Sometimes your renders just look grainy because you didn’t give them enough time to render out perfectly. Makes sense, you’re probably on a strict deadline and you don’t have 10-20 minutes to spare per render. Luckily, KeyShot’s Denoise feature in the Image Settings works like magic. They just blur out the grains in your renders, letting you ‘cheat’ your way through a quick render. Enable Denoise and watch as all the grains disappear miraculously. Set your Denoise level to around 0.6 for a balanced effect – setting it too high will give you weirdly blurry/smudgy renders, and setting it too low will give you grainy images. The Denoise feature works VERY well when you’re using the Depth of Field setting too, allowing you to easily cut down your rendering time without cutting down on quality.

5. Caustics are a headache, but they’re worth it

Render by Tommy Cheong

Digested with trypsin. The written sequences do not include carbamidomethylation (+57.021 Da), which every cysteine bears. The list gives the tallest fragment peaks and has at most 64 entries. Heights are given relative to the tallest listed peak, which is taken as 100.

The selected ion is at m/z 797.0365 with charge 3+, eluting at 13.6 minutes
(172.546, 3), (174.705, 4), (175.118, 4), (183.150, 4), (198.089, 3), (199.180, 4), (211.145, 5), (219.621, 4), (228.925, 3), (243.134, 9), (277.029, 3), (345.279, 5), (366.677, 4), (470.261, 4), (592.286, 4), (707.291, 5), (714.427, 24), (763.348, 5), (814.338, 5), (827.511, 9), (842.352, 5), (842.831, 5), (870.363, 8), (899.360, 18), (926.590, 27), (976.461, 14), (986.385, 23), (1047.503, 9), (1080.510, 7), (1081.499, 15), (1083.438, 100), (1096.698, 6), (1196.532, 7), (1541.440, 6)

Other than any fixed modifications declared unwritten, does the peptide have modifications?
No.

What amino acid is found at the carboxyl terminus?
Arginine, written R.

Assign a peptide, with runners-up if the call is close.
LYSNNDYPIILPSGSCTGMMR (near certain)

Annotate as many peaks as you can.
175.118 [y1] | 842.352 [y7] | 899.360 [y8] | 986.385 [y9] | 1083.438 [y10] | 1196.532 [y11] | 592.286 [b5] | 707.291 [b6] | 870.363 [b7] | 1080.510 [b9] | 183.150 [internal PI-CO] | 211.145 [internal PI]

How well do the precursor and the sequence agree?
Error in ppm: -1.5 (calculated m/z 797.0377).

If there’s any transparent object in your render, chances are that it won’t just absorb or block light, it’ll bend light too. If you’ve ever looked at a reflection of a glass of water on a table, or those bright lines at the bottom of a swimming pool, those are caustics. They’re caused by light being manipulated by transparent/translucent objects. Caustics in KeyShot remain disabled by default, but that’s only because they’re kind of an absolute headache. They require a truckload of CPU/GPU power, take a LOT of time to perfect, and even more time to render. But if you nail your caustics, you’re guaranteed to get a few ‘wow’s from people who see your renders. The Caustics setting can be found in the Lighting tab in the top right corner. Enable it and also enable Global Illumination. Increase your ray bounces as well as your global illumination bounces, and if you’re using glass or plastic as a material, go to the material settings and increase the sample size. The problem here is that there will be a difference between what KeyShot shows you in the preview window, and what it actually renders, so the only way to really tell if you’ve done a good job is by rendering images, reviewing them, and then tweaking the settings. Rendering caustics also takes a LOT of time, and here Denoise won’t help you. You just need to trust the process and let KeyShot do its job simulating the bouncing of light to create those caustic refractions. Like I told you, it’s a bit of a headache, but the rewards pay off well.